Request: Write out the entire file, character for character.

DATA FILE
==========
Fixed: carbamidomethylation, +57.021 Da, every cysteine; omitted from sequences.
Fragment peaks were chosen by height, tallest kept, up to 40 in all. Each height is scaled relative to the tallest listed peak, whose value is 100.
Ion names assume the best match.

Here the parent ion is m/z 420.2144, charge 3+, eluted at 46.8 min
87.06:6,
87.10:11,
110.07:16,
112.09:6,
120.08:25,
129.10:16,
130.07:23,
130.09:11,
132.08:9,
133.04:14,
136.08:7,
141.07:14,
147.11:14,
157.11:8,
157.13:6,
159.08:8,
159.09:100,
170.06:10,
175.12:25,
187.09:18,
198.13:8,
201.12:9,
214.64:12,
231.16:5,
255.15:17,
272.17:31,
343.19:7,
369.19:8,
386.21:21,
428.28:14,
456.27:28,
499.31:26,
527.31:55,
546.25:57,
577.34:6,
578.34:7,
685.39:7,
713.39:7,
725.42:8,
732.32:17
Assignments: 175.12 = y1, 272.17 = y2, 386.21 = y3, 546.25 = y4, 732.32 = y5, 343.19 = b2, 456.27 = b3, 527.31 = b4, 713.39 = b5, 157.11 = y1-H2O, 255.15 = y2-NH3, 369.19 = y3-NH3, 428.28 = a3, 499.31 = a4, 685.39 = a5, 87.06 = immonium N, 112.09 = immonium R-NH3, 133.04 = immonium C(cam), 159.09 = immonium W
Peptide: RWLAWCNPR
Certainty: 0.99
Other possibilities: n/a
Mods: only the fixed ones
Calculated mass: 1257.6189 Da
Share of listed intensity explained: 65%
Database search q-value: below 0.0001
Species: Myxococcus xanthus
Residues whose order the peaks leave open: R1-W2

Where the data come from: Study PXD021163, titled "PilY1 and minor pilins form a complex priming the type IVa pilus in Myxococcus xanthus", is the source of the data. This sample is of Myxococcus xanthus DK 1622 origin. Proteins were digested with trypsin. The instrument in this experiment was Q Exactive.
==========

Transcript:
Fixed: carbamidomethylation, +57.021 Da, every cysteine; omitted from sequences.
Fragment peaks were chosen by height, tallest kept, up to 40 in all. Each height is scaled relative to the tallest listed peak, whose value is 100.
Ion names assume the best match.

Here the parent ion is m/z 420.2144, charge 3+, eluted at 46.8 min
87.06:6,
87.10:11,
110.07:16,
112.09:6,
120.08:25,
129.10:16,
130.07:23,
130.09:11,
132.08:9,
133.04:14,
136.08:7,
141.07:14,
147.11:14,
157.11:8,
157.13:6,
159.08:8,
159.09:100,
170.06:10,
175.12:25,
187.09:18,
198.13:8,
201.12:9,
214.64:12,
231.16:5,
255.15:17,
272.17:31,
343.19:7,
369.19:8,
386.21:21,
428.28:14,
456.27:28,
499.31:26,
527.31:55,
546.25:57,
577.34:6,
578.34:7,
685.39:7,
713.39:7,
725.42:8,
732.32:17
Assignments: 175.12 = y1, 272.17 = y2, 386.21 = y3, 546.25 = y4, 732.32 = y5, 343.19 = b2, 456.27 = b3, 527.31 = b4, 713.39 = b5, 157.11 = y1-H2O, 255.15 = y2-NH3, 369.19 = y3-NH3, 428.28 = a3, 499.31 = a4, 685.39 = a5, 87.06 = immonium N, 112.09 = immonium R-NH3, 133.04 = immonium C(cam), 159.09 = immonium W
Peptide: RWLAWCNPR
Certainty: 0.99
Other possibilities: n/a
Mods: only the fixed ones
Calculated mass: 1257.6189 Da
Share of listed intensity explained: 65%
Database search q-value: below 0.0001
Species: Myxococcus xanthus
Residues whose order the peaks leave open: R1-W2

Where the data come from: Study PXD021163, titled "PilY1 and minor pilins form a complex priming the type IVa pilus in Myxococcus xanthus", is the source of the data. This sample is of Myxococcus xanthus DK 1622 origin. Proteins were digested with trypsin. The instrument in this experiment was Q Exactive.